CBC Consultation: An End to 5 Year Tenancies and Introduction of Lifetime Tenancies? Have Your Say

  • The Council's proposed strategy will see an end to the use of five-year fixed term tenancies and offer secure tenancies often referred to as 'lifetime' tenancies.

The key proposal is to end the use of Fixed-Term Tenancies and to offer their general needs tenants a secure tenancy upon successful completion of an introductory period, often referred to as ‘lifetime’ Tenancy Agreement.

These proposed changes are currently being consulted on, and you are invited to take part.  The closing date is Friday 28 January 2022.

A spokesperson for Central Bedfordshire Council said, “The changes are a key part of improving our housing management services and, also as a response to the many changes in legislation and good practice affecting social housing that have taken place since the last review eight years ago.

“We have listened to previous feedback from our tenants and housing partners and the draft strategy sets out the councils’ proposed changes to give social housing tenants more security, and to aid the Council’s Housing Team and, other housing partners, the ability to better manage social housing stock and have more time to tackle anti-social behaviour and tenancy fraud.”

The Council is doing this because The Localism Act 2011 requires that all local housing authorities prepare and publish a tenancy strategy setting out the kinds of tenancy they will grant and the circumstances under which they will grant them. Their system needs to be updated to reflect current attitudes at local and national level as set out in the white paper The Charter for Social Housing Residents, published in 2020.

Tenancies could be used to require single people living in family homes, which were previously suitable for their needs, to move to a smaller property and enable the property to be allocated to families.

The council currently issue introductory tenancies to the majority of its new tenants for an initial 12-month period. After that, then they may be issued with a longer, 5-year, flexible fixed-term tenancy. There is no limit to the number of flexible fixed-term tenancies that can be issued. These two tenancies are distinct and the Council says the current process requires a significant amount of work to administer.

Presently, CBC housing officers must meet with tenants regularly throughout the introductory tenancy, at the end of the initial 12-month period, and then towards the end of every 5-year period to review and where necessary sign a new agreement.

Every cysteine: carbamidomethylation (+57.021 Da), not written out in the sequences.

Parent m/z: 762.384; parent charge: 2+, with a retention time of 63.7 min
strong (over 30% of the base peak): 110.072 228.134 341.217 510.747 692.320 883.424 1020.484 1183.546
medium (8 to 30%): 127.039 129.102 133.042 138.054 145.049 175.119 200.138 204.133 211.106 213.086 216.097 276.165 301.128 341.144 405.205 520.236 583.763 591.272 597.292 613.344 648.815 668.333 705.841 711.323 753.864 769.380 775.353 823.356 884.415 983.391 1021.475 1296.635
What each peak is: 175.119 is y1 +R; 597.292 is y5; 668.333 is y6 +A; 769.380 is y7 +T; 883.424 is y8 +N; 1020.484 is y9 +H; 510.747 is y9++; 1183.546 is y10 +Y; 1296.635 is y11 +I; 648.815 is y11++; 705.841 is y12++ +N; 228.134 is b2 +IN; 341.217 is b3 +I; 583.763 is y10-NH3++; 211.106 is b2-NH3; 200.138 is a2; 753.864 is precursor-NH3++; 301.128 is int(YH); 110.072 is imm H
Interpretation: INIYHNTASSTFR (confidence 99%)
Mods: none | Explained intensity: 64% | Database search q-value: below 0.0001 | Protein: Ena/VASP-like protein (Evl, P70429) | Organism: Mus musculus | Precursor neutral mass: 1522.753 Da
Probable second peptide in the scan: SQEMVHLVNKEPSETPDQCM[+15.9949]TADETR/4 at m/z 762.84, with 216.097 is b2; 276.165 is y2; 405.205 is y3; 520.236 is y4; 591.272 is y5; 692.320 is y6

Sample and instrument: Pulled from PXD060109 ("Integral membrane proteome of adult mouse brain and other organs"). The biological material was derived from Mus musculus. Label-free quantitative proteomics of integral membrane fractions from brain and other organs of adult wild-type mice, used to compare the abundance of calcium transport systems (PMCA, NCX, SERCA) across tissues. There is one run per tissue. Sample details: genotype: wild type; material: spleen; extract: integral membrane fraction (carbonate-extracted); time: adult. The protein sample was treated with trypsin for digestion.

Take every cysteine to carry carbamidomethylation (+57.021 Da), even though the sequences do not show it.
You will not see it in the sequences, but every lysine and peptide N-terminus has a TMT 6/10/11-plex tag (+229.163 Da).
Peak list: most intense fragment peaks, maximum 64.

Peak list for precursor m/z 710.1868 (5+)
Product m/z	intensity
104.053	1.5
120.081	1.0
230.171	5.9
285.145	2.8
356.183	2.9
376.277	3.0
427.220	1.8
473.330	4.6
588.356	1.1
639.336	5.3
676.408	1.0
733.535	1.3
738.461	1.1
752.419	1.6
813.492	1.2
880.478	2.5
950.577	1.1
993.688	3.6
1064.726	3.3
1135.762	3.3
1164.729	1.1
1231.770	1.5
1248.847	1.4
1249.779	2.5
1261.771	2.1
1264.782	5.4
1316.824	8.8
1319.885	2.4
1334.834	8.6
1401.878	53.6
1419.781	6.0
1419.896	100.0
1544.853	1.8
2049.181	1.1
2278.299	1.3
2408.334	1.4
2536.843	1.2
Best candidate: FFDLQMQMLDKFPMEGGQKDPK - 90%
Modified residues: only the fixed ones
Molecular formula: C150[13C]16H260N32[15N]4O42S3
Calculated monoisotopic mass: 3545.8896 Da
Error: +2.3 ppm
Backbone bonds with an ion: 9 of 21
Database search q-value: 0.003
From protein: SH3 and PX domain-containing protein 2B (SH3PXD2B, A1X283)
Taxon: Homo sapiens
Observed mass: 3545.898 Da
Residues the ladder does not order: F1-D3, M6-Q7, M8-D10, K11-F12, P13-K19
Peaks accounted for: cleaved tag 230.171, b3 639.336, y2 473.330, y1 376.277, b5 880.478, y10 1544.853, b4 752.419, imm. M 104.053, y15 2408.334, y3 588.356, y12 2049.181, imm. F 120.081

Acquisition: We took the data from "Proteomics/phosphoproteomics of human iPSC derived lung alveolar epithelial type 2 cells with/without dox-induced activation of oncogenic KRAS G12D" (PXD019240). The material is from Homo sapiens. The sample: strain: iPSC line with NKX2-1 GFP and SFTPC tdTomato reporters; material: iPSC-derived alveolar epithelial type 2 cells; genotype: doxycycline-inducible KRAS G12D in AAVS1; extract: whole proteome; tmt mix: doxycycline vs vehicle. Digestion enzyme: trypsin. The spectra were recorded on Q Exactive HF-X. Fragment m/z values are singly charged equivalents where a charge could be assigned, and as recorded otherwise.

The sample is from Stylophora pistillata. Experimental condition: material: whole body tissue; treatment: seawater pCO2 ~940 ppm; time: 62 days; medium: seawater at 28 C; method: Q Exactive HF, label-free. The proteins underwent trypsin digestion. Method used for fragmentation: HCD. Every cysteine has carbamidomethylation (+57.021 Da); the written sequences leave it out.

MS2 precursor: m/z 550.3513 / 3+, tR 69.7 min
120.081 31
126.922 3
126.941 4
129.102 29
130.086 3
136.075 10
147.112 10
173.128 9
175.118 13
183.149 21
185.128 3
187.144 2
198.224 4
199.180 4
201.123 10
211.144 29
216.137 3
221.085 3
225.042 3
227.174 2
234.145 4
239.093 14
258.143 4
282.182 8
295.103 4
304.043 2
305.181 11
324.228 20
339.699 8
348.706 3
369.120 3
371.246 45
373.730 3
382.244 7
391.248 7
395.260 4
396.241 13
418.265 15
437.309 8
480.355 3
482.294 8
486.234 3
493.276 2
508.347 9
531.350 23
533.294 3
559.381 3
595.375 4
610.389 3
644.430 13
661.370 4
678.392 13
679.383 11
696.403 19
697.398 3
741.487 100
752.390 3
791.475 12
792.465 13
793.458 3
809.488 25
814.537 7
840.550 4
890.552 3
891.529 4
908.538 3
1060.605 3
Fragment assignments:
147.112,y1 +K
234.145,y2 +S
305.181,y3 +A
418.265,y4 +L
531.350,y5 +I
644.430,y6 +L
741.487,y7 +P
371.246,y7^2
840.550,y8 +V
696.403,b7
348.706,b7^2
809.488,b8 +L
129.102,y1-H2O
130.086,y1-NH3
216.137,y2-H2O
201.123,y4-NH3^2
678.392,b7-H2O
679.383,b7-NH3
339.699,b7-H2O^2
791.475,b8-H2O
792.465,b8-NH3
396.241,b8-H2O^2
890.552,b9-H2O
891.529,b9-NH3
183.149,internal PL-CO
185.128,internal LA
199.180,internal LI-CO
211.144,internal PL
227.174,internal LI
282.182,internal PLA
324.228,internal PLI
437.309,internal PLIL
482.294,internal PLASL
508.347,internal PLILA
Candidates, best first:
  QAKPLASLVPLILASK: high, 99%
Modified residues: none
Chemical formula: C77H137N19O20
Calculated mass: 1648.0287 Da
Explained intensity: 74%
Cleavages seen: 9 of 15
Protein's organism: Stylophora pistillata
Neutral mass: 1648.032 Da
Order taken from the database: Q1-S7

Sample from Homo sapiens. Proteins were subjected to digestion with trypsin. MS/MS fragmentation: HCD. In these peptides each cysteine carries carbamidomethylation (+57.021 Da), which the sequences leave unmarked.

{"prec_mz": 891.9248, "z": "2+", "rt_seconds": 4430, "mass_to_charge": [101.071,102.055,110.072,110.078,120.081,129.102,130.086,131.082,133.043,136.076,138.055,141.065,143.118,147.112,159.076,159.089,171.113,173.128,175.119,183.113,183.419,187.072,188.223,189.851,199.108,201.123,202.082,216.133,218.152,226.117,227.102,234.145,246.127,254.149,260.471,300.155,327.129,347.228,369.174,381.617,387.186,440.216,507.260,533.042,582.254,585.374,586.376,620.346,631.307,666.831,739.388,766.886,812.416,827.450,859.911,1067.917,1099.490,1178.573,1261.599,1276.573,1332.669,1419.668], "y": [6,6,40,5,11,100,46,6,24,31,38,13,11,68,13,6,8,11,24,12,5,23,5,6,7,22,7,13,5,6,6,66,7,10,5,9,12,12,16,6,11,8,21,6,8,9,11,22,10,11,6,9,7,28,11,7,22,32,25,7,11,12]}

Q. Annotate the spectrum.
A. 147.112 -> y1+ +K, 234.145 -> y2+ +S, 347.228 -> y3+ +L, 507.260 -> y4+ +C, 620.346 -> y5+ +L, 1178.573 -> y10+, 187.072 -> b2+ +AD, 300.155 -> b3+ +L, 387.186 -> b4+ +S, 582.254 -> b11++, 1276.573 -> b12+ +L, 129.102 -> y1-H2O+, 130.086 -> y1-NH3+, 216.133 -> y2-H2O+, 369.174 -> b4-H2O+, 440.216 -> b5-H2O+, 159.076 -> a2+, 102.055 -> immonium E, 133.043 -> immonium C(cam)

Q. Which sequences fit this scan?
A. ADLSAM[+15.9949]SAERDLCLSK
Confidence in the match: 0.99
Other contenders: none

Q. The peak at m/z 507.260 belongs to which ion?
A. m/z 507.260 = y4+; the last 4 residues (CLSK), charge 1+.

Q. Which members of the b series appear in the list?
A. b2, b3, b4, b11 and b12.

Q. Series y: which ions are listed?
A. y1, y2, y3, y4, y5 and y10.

The draft Tenancy Strategy has been prepared following a review of the use of flexible fixed-term tenancies. This review has identified that the use of flexible fixed-term tenancies has not made a significant contribution to the better management of their social housing stock or to the experience of itsresidents.

Although it might seem that offering fixed-term tenancies is a fairer system, the reality is that most people are not able to transform their housing options within a 5-year period. Many tenants can be social tenants for a significant period of time, and they may move on a number of occasions as their circumstances or needs change.

So, what they're proposing is,  to stop the use of 5-year fixed-term tenancies and instead issue secure (commonly known as lifetime) tenancies to their residents at the end of their 12-month introductory tenancy.

You are invited to have your say on this. But what are they asking you? 

1.  Do you agree with stopping the use of five year flexible fixed-term tenancies (FFTT) and instead issue secure (commonly known as lifetime) tenancies?
2. Do you feel flexible fixed-term tenancies could still be used?
3a. Do you think that lifetime tenancies will provide more security for CBC tenants? 3b. Do you think that lifetime tenancies will help the Council officers?
3c. Do you think  fixed-term tenancies could help tenants if they want to consider a move to find a more suitable home?

  • To answer these questions go to the questionnaire on the CBC website.
  • If you'd like to read more details before answering the questions start here and follow all the subsequent pages leading up to the questionnaire.


EMAIL SUBSCRIPTIONS — If you enjoyed this post and never want to miss out on future posts please subscribe to Follow It»